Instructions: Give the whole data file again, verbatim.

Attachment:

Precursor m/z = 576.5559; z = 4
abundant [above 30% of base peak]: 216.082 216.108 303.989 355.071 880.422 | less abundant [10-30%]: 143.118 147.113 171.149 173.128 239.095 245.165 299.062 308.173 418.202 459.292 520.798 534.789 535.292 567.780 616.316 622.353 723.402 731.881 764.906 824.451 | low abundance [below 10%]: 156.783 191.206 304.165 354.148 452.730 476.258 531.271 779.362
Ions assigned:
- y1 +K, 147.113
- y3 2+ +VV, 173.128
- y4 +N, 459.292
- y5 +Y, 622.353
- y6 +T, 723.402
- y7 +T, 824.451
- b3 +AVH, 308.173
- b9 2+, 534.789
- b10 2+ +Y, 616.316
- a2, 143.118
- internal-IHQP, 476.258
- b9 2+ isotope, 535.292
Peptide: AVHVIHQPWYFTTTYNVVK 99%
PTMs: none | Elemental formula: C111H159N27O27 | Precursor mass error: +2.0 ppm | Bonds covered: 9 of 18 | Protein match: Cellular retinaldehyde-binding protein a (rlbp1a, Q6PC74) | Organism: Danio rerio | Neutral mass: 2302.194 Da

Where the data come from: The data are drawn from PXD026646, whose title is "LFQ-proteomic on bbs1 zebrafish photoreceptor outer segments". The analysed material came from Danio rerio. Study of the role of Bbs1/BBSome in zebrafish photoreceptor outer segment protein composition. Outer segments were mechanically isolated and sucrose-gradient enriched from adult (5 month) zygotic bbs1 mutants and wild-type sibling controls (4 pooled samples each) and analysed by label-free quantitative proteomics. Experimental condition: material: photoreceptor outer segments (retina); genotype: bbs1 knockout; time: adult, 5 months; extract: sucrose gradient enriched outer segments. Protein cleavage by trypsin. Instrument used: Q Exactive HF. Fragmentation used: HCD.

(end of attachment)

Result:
Precursor m/z = 576.5559; z = 4
abundant [above 30% of base peak]: 216.082 216.108 303.989 355.071 880.422 | less abundant [10-30%]: 143.118 147.113 171.149 173.128 239.095 245.165 299.062 308.173 418.202 459.292 520.798 534.789 535.292 567.780 616.316 622.353 723.402 731.881 764.906 824.451 | low abundance [below 10%]: 156.783 191.206 304.165 354.148 452.730 476.258 531.271 779.362
Ions assigned:
- y1 +K, 147.113
- y3 2+ +VV, 173.128
- y4 +N, 459.292
- y5 +Y, 622.353
- y6 +T, 723.402
- y7 +T, 824.451
- b3 +AVH, 308.173
- b9 2+, 534.789
- b10 2+ +Y, 616.316
- a2, 143.118
- internal-IHQP, 476.258
- b9 2+ isotope, 535.292
Peptide: AVHVIHQPWYFTTTYNVVK 99%
PTMs: none | Elemental formula: C111H159N27O27 | Precursor mass error: +2.0 ppm | Bonds covered: 9 of 18 | Protein match: Cellular retinaldehyde-binding protein a (rlbp1a, Q6PC74) | Organism: Danio rerio | Neutral mass: 2302.194 Da

Where the data come from: The data are drawn from PXD026646, whose title is "LFQ-proteomic on bbs1 zebrafish photoreceptor outer segments". The analysed material came from Danio rerio. Study of the role of Bbs1/BBSome in zebrafish photoreceptor outer segment protein composition. Outer segments were mechanically isolated and sucrose-gradient enriched from adult (5 month) zygotic bbs1 mutants and wild-type sibling controls (4 pooled samples each) and analysed by label-free quantitative proteomics. Experimental condition: material: photoreceptor outer segments (retina); genotype: bbs1 knockout; time: adult, 5 months; extract: sucrose gradient enriched outer segments. Protein cleavage by trypsin. Instrument used: Q Exactive HF. Fragmentation used: HCD.